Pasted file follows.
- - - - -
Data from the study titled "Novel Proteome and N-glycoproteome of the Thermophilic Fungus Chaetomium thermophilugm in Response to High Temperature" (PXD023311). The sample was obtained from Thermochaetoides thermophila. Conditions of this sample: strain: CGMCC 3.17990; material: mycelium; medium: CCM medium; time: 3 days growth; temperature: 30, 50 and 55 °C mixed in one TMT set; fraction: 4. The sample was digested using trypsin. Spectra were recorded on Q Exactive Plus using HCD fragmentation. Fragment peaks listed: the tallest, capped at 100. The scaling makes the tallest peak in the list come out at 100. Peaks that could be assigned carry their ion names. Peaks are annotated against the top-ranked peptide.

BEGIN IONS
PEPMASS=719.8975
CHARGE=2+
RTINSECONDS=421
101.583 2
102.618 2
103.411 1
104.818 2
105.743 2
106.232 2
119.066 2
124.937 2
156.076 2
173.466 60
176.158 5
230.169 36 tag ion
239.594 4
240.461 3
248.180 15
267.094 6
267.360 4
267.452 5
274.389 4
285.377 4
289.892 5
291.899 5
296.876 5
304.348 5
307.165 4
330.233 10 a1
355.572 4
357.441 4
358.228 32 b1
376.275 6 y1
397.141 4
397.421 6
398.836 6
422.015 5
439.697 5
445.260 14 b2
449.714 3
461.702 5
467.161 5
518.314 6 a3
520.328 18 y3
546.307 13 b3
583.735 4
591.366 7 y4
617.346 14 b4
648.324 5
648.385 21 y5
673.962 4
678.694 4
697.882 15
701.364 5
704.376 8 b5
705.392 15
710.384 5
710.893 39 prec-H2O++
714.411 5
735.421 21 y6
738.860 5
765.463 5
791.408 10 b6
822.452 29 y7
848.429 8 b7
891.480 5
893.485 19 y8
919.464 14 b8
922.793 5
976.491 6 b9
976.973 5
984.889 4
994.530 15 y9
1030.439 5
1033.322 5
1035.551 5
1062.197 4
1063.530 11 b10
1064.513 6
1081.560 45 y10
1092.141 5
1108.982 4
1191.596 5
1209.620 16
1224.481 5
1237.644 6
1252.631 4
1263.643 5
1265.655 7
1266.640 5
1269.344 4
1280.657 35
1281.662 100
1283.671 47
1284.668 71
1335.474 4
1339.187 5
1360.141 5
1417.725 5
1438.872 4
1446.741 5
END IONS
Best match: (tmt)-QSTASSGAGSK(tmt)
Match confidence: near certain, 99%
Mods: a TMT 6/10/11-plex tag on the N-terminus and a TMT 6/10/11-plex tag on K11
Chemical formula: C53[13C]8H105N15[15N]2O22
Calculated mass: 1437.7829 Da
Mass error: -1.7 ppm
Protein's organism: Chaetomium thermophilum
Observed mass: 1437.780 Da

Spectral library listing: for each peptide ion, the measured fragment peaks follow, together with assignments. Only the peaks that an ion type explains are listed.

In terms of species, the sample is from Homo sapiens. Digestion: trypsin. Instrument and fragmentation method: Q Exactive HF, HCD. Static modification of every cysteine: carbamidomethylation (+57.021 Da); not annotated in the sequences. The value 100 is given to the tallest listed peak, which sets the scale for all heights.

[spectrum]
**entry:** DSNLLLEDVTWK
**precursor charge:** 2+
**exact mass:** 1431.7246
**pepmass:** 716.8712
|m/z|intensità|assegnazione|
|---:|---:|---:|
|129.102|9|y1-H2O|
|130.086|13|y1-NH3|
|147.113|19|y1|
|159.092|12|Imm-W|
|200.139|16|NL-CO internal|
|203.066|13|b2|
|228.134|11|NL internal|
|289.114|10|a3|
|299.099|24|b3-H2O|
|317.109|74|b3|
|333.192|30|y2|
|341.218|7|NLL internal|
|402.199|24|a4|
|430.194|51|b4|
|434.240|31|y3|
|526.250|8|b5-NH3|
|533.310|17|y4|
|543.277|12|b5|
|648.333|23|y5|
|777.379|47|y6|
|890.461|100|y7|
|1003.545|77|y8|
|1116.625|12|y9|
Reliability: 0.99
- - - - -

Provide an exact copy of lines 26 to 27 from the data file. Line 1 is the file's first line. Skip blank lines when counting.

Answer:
289.892 5
291.899 5